This paper describes the Oregon Department of Corrections' efforts to research and improve its corrections staff health and wellness following four staff suicides over a 19-month period that included 2012.
Corrections staff suicides have continued in the years since. When the Department of Corrections conducted a review of research on this issue, hardly any was found, so they asked Portland State University to conduct research on the mental health and well-being of Oregon's corrections officers, and the Oregon Health Sciences University was asked to study the physical well-being of corrections staff. These studies found that one in three of the staff had symptoms of posttraumatic stress disorder (PTSD), and the average life span of an individual serving in corrections was 58 years, which is 16 years shorter than the life span for an average adult male. Physically, just over 90 percent of the staff were obese or overweight; 93 percent had hypertension or pre-hypertension and high cholesterol and triglycerides. There was an increased risk for certain cancers, high stress, alcohol abuse, and sleep deprivation. Corrections officers working in maximum-security facilities were at highest risk for poor mental and physical health. In response to these research findings, the Oregon Department of Corrections launched just over 160 wellness programs across the state. These include training and scheduling in virtual reality meditation to relieve stress and a team-based, 12-week program to guide staff in improving their physical health. Families of correctional staff are also taught strategies for recognizing and mitigating stress. Positive feedback has been received from staff members and their families.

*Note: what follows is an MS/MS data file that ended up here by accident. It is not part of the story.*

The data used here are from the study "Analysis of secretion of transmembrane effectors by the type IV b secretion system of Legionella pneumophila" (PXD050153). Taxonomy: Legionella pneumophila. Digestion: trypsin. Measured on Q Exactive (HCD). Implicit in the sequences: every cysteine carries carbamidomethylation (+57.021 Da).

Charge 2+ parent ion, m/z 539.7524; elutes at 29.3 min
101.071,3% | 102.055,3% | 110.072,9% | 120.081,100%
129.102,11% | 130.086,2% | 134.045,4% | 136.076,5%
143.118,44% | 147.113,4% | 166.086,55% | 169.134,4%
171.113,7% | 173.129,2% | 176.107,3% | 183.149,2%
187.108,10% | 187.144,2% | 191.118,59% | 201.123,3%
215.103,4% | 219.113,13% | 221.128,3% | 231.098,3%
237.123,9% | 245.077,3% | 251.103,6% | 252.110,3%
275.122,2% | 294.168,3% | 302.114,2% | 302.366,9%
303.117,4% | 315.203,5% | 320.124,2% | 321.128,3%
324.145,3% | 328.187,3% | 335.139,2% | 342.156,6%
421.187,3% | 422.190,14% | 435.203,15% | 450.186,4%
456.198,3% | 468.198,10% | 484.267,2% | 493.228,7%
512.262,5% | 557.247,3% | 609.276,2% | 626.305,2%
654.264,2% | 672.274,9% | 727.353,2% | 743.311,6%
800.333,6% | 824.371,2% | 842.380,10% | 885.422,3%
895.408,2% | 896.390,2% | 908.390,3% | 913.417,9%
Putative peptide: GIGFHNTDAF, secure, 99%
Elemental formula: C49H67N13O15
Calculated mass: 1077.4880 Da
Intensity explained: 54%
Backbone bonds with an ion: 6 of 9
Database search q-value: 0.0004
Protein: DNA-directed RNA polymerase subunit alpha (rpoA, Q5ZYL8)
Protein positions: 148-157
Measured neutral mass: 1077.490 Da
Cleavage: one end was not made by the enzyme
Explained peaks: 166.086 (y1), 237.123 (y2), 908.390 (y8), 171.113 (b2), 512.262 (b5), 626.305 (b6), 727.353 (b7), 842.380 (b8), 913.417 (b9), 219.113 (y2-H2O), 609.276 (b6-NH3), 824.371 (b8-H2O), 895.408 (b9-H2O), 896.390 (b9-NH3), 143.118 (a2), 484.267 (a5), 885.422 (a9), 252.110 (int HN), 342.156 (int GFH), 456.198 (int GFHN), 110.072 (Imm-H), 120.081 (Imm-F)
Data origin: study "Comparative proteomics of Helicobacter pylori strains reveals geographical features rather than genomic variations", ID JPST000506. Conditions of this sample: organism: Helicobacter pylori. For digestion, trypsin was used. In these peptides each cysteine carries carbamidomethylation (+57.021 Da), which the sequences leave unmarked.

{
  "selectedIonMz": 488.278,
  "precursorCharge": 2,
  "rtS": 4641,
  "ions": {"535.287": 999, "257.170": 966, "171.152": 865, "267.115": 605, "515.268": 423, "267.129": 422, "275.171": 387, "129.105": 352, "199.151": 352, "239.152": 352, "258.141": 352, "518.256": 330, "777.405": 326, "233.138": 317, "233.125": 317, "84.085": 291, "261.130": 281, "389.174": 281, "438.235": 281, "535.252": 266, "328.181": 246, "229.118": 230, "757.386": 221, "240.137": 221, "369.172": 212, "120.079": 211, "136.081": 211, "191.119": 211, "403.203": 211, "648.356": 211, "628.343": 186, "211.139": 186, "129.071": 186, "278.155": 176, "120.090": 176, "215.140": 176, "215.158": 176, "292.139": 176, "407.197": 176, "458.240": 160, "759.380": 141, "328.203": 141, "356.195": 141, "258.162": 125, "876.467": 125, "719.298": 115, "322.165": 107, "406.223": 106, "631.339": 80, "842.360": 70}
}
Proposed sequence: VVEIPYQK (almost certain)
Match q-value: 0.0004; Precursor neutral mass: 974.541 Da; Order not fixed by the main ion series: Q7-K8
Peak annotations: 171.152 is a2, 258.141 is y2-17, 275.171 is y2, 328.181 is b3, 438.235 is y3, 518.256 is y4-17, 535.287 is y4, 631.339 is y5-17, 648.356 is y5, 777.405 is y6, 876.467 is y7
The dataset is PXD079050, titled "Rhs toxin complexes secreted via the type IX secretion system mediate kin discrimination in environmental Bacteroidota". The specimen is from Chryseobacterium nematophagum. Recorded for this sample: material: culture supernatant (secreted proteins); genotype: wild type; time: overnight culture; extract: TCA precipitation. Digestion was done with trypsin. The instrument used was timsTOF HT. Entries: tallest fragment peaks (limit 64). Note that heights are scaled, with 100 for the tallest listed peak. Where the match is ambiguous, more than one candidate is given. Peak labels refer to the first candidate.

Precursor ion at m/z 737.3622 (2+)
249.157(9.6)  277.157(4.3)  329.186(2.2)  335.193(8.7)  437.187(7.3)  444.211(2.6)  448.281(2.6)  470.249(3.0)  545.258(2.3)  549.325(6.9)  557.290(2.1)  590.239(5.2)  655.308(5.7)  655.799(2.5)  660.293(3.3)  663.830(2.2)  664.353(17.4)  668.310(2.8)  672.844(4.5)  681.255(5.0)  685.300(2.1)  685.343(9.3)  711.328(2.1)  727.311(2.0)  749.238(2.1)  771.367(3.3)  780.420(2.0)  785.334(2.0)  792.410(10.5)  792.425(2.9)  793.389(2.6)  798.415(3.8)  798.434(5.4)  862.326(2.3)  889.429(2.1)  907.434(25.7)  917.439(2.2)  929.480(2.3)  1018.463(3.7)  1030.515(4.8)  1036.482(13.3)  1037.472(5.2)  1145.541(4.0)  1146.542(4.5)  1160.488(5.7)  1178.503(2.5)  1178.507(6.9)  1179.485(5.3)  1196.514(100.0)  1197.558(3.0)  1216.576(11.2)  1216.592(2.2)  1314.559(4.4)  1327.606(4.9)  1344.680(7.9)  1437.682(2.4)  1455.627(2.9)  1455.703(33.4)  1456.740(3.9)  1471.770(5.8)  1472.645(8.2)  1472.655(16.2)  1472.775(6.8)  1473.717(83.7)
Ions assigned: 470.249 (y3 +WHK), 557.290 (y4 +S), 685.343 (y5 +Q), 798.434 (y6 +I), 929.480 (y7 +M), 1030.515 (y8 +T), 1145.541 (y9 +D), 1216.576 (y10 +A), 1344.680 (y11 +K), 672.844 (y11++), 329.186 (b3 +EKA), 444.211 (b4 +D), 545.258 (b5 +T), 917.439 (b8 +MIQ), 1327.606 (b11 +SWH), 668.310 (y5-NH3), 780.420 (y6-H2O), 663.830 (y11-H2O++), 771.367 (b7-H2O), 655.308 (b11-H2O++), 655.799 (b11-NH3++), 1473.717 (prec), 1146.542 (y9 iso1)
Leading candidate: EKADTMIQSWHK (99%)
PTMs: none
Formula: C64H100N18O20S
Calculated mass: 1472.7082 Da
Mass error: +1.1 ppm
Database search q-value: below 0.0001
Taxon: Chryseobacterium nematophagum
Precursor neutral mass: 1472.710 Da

- Study protocol paper for the multisite randomized controlled trial of comprehensive trauma informed reentry services for moderate to high-risk young males releasing from state prisons
- Participatory Research: What Is It and How Can It Strengthen Your Reentry Program Evaluation?
- Prison Rape Elimination Act (PREA): Snitching, Sexuality, and Normalizing Deviance